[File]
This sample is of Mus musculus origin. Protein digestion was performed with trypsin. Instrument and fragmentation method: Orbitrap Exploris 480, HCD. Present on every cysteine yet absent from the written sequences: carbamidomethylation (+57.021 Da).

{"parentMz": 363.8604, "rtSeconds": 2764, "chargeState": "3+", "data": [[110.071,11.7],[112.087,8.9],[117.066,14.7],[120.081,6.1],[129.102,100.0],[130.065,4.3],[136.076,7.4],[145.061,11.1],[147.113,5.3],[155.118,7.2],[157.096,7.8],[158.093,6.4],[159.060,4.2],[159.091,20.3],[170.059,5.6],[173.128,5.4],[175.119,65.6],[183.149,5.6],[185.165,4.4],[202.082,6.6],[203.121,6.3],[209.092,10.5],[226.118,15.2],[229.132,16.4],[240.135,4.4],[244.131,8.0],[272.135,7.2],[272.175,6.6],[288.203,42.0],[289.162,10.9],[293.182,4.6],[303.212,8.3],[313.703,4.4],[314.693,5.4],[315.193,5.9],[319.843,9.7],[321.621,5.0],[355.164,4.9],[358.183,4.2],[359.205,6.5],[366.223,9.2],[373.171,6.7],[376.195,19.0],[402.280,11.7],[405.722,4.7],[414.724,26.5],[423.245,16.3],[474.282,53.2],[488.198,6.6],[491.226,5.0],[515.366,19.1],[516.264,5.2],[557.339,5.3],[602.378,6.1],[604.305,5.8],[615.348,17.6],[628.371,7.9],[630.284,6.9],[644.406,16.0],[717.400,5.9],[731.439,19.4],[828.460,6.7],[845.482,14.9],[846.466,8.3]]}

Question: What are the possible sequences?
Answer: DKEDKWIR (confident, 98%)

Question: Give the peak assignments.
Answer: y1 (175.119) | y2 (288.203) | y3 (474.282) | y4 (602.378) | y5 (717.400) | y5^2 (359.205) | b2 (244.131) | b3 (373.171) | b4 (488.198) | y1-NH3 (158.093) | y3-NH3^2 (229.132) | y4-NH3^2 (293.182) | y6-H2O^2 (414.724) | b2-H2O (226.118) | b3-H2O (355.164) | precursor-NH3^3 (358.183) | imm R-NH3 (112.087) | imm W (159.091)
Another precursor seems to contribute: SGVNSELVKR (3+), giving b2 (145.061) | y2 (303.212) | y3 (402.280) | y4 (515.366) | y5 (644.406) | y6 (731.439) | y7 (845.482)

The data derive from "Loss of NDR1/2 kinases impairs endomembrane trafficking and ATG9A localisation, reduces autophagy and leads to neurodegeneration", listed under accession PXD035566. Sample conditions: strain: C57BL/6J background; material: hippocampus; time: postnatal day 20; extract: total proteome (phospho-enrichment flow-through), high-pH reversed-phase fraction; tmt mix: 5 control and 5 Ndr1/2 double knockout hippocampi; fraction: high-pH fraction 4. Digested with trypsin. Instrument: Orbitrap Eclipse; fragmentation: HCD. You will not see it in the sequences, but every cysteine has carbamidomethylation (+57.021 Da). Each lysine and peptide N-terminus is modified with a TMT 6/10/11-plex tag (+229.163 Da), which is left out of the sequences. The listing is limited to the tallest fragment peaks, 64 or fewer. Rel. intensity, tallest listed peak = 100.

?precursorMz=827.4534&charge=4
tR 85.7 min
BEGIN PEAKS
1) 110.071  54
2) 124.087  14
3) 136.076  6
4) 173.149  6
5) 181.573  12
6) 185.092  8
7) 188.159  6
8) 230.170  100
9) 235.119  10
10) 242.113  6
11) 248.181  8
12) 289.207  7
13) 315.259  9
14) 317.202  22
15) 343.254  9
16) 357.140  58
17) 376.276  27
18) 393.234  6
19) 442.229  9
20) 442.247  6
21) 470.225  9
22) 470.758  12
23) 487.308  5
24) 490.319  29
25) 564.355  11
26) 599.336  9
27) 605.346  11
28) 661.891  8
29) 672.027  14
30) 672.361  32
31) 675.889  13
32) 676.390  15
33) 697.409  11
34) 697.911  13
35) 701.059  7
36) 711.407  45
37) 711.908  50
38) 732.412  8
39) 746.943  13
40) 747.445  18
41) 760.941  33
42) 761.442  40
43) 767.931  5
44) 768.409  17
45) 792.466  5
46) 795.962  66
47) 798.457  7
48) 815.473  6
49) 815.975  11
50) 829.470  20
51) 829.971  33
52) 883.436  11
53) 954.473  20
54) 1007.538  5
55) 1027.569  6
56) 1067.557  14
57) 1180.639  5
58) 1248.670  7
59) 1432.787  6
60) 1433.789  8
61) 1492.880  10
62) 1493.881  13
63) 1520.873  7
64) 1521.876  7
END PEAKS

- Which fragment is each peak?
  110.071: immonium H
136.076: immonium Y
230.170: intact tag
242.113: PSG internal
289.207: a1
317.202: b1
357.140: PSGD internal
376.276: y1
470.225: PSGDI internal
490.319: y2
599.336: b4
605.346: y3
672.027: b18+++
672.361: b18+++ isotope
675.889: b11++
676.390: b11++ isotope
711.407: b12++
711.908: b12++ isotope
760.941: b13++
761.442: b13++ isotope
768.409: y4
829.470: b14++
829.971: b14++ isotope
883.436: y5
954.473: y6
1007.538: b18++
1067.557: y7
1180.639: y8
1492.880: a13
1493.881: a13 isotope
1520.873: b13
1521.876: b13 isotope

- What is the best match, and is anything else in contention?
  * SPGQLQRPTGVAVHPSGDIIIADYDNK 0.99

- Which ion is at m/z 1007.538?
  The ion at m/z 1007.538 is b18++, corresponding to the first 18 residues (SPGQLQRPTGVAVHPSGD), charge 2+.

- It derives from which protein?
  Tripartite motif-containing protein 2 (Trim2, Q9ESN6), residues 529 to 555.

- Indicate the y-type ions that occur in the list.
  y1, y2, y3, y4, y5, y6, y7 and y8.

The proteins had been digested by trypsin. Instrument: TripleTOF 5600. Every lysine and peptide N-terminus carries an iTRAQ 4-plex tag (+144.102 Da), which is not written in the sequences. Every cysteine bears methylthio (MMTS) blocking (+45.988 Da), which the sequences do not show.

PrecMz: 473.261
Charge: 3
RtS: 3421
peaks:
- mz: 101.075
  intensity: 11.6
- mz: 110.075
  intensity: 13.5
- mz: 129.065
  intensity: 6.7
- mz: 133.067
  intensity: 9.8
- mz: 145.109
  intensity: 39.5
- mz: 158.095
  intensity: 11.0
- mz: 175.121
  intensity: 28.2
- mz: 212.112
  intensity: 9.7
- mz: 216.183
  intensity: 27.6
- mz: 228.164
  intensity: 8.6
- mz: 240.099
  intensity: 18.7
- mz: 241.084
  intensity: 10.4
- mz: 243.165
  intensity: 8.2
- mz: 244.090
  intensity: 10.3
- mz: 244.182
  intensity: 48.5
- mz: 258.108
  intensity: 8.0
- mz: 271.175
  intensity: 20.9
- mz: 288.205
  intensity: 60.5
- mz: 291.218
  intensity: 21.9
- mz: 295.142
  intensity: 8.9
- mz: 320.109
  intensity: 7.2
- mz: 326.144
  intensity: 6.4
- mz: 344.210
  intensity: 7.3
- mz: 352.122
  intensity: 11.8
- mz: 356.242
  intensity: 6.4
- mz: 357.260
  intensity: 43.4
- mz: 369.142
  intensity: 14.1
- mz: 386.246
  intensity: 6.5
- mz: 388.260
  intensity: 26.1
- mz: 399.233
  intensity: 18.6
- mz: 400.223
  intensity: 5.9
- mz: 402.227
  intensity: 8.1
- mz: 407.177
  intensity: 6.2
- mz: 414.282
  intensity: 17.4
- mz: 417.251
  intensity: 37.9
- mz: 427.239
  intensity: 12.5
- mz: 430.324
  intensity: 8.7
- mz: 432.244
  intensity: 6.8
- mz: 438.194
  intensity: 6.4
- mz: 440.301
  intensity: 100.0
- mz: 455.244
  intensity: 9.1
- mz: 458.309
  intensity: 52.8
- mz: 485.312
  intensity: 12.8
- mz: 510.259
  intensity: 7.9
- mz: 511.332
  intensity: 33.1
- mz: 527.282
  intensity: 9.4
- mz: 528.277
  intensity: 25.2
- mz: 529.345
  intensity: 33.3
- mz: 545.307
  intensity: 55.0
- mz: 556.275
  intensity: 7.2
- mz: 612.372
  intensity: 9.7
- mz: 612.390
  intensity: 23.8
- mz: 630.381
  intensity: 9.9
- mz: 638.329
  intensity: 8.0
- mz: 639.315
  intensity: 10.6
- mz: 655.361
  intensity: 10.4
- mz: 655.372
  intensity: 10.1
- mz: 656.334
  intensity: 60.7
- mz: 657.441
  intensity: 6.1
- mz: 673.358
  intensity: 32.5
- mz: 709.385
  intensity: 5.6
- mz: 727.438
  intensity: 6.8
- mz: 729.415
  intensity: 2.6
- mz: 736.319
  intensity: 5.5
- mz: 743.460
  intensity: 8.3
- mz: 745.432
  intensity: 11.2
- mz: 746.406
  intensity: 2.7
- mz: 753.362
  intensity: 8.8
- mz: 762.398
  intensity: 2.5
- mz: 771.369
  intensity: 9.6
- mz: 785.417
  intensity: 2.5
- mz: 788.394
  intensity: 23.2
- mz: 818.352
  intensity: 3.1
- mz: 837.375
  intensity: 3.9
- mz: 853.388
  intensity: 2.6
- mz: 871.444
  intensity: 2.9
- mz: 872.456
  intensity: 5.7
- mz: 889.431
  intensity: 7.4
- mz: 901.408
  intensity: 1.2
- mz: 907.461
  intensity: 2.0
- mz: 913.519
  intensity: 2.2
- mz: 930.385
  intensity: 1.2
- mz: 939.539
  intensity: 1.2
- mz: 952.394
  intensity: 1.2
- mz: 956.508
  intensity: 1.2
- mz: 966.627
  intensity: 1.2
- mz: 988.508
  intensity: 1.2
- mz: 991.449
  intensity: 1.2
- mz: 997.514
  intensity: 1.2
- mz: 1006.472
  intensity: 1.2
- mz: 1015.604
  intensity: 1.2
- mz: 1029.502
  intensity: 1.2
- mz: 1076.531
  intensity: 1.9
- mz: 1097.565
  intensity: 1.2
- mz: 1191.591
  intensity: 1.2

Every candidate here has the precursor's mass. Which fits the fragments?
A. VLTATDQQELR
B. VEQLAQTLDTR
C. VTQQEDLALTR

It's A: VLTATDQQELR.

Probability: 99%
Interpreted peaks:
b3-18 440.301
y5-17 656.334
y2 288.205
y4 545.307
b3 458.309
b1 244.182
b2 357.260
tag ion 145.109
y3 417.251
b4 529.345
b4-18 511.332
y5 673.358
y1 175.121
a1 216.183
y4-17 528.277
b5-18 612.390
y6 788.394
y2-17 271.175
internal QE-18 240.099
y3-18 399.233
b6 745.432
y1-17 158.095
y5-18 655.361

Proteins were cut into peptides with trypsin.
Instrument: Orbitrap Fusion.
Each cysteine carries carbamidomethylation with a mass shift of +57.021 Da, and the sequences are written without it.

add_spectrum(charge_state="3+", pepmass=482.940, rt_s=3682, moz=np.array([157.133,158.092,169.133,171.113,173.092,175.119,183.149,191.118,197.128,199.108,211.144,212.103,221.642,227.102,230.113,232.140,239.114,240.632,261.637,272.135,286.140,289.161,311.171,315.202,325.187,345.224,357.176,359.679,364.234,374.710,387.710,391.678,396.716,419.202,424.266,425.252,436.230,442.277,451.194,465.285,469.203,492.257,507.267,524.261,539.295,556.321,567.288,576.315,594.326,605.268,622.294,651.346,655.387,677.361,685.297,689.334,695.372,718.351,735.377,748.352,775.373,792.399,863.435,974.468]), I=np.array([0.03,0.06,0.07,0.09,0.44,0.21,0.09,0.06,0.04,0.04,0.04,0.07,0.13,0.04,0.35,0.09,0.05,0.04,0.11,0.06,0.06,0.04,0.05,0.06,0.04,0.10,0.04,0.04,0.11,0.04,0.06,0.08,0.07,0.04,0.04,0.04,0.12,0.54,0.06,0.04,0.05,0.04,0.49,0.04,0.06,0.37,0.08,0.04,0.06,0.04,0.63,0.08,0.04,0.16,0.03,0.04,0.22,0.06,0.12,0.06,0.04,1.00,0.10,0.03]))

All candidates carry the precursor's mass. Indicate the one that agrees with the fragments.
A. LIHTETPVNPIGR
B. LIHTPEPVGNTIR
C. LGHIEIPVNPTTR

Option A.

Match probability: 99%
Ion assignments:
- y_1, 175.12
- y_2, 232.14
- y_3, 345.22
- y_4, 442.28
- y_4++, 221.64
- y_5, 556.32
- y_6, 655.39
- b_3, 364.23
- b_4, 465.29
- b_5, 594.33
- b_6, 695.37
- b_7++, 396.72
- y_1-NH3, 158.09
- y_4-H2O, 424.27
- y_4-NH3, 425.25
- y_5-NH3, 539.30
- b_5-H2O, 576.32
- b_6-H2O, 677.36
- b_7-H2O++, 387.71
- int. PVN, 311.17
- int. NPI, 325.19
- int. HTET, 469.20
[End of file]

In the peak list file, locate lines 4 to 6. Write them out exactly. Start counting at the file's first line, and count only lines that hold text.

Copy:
Answer: DKEDKWIR (confident, 98%)

Question: Give the peak assignments.
Answer: y1 (175.119) | y2 (288.203) | y3 (474.282) | y4 (602.378) | y5 (717.400) | y5^2 (359.205) | b2 (244.131) | b3 (373.171) | b4 (488.198) | y1-NH3 (158.093) | y3-NH3^2 (229.132) | y4-NH3^2 (293.182) | y6-H2O^2 (414.724) | b2-H2O (226.118) | b3-H2O (355.164) | precursor-NH3^3 (358.183) | imm R-NH3 (112.087) | imm W (159.091)